To be fair to the Special One, he could argue the difference is luck. Comparisons have been made between Kevin de Bruyne and Paul Pogba. The Belgian is often labeled more ‘consistent’. In the 23 Premier League matches previous to this round he had nine assists. Pogba had the same in ten fewer outings. Some people’s definition of consistent differs from mine. Had Pogba not been injured might the title race be closer?
Of course, a counterargument is discipline has widened the gap. Had Pogba not trod carelessly on Hector Bellerin, drawing a three-match ban, he and De Bruyne could have been compared on the same pitch. City might not have won the Manchester Derby. Pogba was also booked against Burnley in United's 1-0 victory today. Four or five Claret players attempted to egg him on after Mike Dean issued the card. So, the word is out.
Even conceding there might be a genuine title race if Pogba had played as many matches as his ginger counterpart, it’s still glossing over to say United is “lacking nothing.”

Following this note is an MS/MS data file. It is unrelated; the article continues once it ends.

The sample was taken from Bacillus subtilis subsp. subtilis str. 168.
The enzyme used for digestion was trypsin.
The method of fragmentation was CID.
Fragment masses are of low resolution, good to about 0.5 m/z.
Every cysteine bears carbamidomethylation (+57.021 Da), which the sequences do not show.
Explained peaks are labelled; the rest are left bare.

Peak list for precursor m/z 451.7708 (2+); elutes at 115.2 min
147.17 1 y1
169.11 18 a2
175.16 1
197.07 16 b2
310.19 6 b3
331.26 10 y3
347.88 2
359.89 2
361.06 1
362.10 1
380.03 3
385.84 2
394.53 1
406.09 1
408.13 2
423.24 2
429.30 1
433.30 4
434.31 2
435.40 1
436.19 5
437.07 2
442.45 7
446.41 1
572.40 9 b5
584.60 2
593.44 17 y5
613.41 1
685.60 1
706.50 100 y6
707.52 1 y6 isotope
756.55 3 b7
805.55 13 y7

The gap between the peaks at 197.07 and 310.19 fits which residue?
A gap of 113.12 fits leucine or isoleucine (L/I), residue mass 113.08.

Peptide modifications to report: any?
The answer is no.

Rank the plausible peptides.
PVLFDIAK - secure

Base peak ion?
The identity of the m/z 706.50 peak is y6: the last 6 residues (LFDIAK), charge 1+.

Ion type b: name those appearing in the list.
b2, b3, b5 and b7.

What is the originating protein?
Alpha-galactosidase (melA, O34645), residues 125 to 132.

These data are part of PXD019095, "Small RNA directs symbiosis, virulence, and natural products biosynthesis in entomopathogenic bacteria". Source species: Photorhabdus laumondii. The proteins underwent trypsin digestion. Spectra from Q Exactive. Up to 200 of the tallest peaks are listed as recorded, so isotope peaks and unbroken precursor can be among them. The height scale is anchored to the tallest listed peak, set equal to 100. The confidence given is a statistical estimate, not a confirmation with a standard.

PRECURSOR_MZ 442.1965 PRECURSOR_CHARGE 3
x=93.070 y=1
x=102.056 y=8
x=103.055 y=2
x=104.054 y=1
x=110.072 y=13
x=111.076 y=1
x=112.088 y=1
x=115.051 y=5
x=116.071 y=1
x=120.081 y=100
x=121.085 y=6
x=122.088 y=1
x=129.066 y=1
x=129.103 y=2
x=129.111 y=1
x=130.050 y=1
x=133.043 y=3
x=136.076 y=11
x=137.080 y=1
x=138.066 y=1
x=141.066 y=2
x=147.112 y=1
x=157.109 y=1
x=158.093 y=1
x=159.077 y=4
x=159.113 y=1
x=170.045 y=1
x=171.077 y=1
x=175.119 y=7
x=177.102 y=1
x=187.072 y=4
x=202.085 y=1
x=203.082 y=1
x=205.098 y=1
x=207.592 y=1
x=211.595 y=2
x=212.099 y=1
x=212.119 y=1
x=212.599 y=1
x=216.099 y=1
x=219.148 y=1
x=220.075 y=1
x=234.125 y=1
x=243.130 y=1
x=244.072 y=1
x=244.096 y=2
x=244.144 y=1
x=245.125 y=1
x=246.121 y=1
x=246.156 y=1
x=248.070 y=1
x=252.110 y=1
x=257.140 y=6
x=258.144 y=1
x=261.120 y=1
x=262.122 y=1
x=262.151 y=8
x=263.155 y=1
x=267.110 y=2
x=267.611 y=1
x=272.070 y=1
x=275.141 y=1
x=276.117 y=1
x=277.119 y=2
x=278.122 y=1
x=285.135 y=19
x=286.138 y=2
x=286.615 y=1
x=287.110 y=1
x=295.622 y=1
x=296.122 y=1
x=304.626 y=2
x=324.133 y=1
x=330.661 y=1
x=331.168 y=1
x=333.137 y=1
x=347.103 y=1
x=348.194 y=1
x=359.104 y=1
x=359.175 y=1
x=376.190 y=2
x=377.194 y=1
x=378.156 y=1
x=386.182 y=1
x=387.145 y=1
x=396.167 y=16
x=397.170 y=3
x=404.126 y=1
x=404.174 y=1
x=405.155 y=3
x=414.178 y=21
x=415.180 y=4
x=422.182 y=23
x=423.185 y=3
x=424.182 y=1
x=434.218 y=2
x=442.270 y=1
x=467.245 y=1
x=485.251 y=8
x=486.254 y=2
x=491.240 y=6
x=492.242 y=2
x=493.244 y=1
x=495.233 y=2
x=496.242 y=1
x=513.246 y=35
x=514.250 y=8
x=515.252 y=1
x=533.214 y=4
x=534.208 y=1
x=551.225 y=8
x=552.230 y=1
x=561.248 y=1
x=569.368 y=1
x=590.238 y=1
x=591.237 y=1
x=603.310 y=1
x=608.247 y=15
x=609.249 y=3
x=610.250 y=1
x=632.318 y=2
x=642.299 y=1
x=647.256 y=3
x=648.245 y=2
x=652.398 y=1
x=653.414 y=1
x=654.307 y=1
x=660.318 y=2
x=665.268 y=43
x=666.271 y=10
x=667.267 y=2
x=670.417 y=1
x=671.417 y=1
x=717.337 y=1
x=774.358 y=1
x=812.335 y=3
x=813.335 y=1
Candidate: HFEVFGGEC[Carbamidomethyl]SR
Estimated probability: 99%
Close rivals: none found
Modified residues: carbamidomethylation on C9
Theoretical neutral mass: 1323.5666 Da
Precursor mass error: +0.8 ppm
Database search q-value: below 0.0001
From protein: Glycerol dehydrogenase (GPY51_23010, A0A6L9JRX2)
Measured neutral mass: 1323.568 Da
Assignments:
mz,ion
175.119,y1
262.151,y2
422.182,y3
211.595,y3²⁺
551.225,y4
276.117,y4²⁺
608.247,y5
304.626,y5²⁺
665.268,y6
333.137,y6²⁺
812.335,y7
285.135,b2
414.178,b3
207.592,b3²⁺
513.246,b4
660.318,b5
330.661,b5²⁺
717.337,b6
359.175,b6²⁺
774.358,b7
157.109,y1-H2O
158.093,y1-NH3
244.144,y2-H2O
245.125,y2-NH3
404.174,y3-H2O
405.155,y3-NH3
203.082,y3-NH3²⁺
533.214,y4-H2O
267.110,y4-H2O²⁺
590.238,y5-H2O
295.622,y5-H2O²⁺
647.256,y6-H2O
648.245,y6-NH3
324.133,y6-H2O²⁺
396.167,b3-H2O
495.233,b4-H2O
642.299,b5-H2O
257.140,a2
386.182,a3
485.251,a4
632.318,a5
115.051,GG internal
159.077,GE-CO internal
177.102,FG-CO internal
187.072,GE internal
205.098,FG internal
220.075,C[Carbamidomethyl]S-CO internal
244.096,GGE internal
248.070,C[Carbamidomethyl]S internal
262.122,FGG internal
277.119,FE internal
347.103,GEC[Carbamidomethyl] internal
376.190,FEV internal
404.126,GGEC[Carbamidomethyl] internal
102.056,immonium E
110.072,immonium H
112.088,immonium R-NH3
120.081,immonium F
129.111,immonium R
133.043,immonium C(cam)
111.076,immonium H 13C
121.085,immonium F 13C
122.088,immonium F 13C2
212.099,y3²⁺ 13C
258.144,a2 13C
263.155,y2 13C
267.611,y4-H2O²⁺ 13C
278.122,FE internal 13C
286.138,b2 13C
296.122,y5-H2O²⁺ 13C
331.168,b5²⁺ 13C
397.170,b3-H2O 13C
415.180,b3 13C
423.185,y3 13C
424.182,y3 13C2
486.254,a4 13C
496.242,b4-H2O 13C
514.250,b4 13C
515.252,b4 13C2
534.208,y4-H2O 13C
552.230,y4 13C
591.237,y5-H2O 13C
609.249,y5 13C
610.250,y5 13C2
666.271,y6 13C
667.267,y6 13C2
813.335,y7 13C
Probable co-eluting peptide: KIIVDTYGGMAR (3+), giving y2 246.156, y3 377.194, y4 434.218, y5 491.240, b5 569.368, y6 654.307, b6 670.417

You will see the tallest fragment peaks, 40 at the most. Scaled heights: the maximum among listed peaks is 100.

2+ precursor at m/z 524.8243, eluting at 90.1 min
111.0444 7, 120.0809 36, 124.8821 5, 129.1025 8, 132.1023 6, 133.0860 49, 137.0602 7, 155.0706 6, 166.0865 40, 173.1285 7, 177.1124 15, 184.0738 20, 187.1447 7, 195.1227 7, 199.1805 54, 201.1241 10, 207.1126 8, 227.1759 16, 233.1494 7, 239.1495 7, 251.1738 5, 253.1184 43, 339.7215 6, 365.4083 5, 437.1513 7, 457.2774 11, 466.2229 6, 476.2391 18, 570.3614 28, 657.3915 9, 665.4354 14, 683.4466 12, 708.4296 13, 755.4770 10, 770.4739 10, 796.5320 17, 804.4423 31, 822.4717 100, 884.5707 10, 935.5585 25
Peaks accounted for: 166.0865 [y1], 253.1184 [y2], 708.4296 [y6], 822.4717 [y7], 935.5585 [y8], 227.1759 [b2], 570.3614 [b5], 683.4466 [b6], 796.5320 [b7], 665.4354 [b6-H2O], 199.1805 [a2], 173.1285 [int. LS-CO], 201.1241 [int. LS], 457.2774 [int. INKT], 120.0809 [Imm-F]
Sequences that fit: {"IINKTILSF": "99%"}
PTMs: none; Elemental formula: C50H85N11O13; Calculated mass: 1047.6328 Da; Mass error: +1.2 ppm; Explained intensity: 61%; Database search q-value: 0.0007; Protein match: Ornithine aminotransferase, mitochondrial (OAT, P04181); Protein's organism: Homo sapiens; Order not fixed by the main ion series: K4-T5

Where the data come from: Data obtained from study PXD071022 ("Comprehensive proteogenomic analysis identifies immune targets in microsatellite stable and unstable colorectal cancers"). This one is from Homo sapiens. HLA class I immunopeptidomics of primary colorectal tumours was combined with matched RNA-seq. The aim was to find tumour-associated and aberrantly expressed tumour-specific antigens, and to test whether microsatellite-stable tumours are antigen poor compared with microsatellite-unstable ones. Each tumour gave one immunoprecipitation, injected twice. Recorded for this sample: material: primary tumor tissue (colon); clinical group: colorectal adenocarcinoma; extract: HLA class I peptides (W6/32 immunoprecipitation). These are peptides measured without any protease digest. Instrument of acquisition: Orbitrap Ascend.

The best teams are balanced. City, for instance can stretch a defence down one flank with Raheem Sterling, the other with Leroy Sane. United will give right backs fits by throwing Martial, Rashford or now Sanchez at them, while having renaissance man Luke Shaw overlapping in the bargain. On the other side, however, it’s just Juan Mata and Antonio Valencia. Two dangerous players, no doubt, but older and [cough] lacking for pace. Rashford has been taking some minutes on the right, but hasn't had the same impact he does on the far side.
United’s balance is checked by the comparative rarity of inverted wingers who cut in onto their left foot. While there are several world-class left-footers in Europe, almost all are tied down by their clubs.
Lionel Messi certainly isn’t going anywhere. Nor is Arjen Robben. United have been linked with Gareth Bale and Antoine Griezmann. Neither appears ready to leave his respective club in Madrid. Carlos Tevez and Denis Law aside, United rarely does business with its noisy neighbour, ruling out David Silva. Similarly, don’t expect Mo Salah to exchange one red kit for another. Mourinho himself missed the boat when he opted for Mkhitaryan over James Rodriguez.
That still leaves four interesting possibilities.